Any consideration of Ang Lee’s Life of Pi needs to begin with the point that, objectively speaking, this may be the most visually astonishing movie ever made. Yet it’s likely that many, if not most, viewers will come away with a limited sense of the film’s accomplishments. This is a movie that, for a solid hour or more, consists of a single sustained visual effect, in which every shot has been created for us out of almost nothing, but at first glance, it doesn’t feel that way. Indeed, it sometimes seems more like a small, intimate chamber piece, a two-hander that just happens to be about a boy and his tiger. Except for a limited number of shots, however, that tiger isn’t real, a point that seems to have eluded more than a few reviewers. It is, in fact, the most lifelike special effect I’ve ever seen in a movie, and the result is both totally miraculous and strangely invisible: this isn’t a tiger constantly showing off how tigerish it can be, but a living, breathing animal that we simply accept as part of the fabric of the story. (I suspect that Borges, who was obsessed by tigers of his imagination, would have found this movie both fascinating and problematic.)

As a result, I have a hunch that Life of Pi may lose the Oscar for Best Visual Effects to a showier but less accomplished movie, like Prometheus, much as 2001 didn’t win the award for makeup in the year of Planet of the Apes, allegedly because, as Arthur C. Clarke has claimed, the voters failed to realize that the monkeys weren’t real. And I can’t entirely blame them. As I watched Life of Pi, I had to constantly remind myself that I was witnessing a bravura display of visual effects, even as Lee and his collaborators seemed determined to conceal their wizardry as much as possible. I’ve noted more than once that in movies like Jurassic Park or Terminator 2, the special effects still hold up magnificently, because those few precious minutes of footage were the result of years of thought and care. These days, computer effects have become so routine that even the most spectacular examples of digital mayhem, as in The Avengers, start to look like cartoons, so it’s heartening to find a movie, and a director, willing to lavish that kind of old-fashioned attention on more than an hour’s worth of visual magic.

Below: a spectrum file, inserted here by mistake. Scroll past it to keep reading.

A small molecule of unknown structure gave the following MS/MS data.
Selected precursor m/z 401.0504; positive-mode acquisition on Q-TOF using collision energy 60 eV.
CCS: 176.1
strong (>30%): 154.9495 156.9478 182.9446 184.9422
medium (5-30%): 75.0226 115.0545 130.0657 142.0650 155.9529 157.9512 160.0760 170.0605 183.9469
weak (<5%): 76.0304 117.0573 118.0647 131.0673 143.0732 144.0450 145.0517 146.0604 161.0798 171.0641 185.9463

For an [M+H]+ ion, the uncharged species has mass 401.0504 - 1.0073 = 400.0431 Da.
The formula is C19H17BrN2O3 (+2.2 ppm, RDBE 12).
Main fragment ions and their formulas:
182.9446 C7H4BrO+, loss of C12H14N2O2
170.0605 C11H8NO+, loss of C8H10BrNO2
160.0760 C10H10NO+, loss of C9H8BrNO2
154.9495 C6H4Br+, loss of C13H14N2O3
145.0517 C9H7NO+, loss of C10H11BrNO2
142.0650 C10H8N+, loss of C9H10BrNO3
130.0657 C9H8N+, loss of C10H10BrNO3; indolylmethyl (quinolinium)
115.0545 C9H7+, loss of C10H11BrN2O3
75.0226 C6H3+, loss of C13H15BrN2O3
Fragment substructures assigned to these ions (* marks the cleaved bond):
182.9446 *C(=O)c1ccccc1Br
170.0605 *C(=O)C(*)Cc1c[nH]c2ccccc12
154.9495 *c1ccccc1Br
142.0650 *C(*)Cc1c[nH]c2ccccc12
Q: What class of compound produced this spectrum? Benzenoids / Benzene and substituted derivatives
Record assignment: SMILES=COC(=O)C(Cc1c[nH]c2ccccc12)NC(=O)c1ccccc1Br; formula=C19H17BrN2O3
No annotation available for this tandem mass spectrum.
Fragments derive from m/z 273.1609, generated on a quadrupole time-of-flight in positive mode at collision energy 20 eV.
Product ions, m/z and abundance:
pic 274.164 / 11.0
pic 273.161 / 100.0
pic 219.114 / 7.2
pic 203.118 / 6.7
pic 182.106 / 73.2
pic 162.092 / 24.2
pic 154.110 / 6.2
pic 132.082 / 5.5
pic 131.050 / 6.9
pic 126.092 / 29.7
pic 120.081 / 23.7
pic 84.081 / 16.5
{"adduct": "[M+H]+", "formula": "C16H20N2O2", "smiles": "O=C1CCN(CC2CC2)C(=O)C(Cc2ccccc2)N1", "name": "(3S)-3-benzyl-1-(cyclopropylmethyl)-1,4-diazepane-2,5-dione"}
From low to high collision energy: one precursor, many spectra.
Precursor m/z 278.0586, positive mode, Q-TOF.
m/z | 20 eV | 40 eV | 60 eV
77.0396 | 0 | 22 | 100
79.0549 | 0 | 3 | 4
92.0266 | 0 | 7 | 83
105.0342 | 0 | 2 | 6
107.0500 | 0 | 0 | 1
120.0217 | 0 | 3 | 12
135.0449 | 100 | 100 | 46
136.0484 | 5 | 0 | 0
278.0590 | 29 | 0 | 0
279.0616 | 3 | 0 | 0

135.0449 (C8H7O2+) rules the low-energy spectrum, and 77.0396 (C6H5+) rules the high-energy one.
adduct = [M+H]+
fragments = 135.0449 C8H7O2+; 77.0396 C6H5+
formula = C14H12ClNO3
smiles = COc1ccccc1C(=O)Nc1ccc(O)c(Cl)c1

Keira Knightley in Anna Karenina

But when trick effects become so seamless that artifice can no longer be distinguished from reality, it’s also something of a loss. Artifice for its own sake, when pursued with the same kind of love as perfect realism, can be a joy, as in Joe Wright’s recent adaptation of Anna Karenina. The movie has its problems, but I think that if I’d seen it twenty years ago, it would have instantly become one of my favorites. I went through a phase in my early teens when I was fascinated by movies that gloried in their artifice, either to pay homage to the films of an earlier era, like Martin Scorsese’s New York, New York, or to push forward into a stylized world of their own, like Coppola’s One From the Heart. With its stage sets and images of model trains moving through tabletop snowscapes, Anna Karenina is a movie that embraces its artificiality, like Coppola’s Dracula or the late movies of Powell and Pressburger. In fact, it’s arguably the most ambitious recent attempt to make what Michael Powell has called “the composed film,” in which every element has been planned by the director in advance.

Of course, this can lead to its own set of pitfalls, and if Anna Karenina has one major flaw, it’s that its actors are rarely allowed to find lives for their characters apart from the production design. (Indeed, Keira Knightley’s performance depends entirely on costuming and makeup to dramatize Anna’s descent: as David Thomson has observed elsewhere, Knightley “is still more credible as a faintly animated photographer’s model than as an actress.”) Finding the right balance between artifice and realism, as Powell and Pressburger did in their best films—along with Welles, Kubrick, and Hitchcock—is the province of our greatest directors, and such moments are the ones, as a moviegoer, that I treasure above all others. Hence my love for the sequence in Life of Pi in which the screen briefly elongates to Cinemascope proportions, allowing a swarm of flying fish not just to come right out at the audience, but spill over the edges of the frame. It goes by in a blink of an eye, and Lee notes that most viewers don’t even notice it, but it’s a thrilling example of what a great director does best: giving us something that not only reproduces reality, but advances on it—at least if we’re willing to watch carefully.

Written by nevalalee

December 10, 2012 at 10:19 am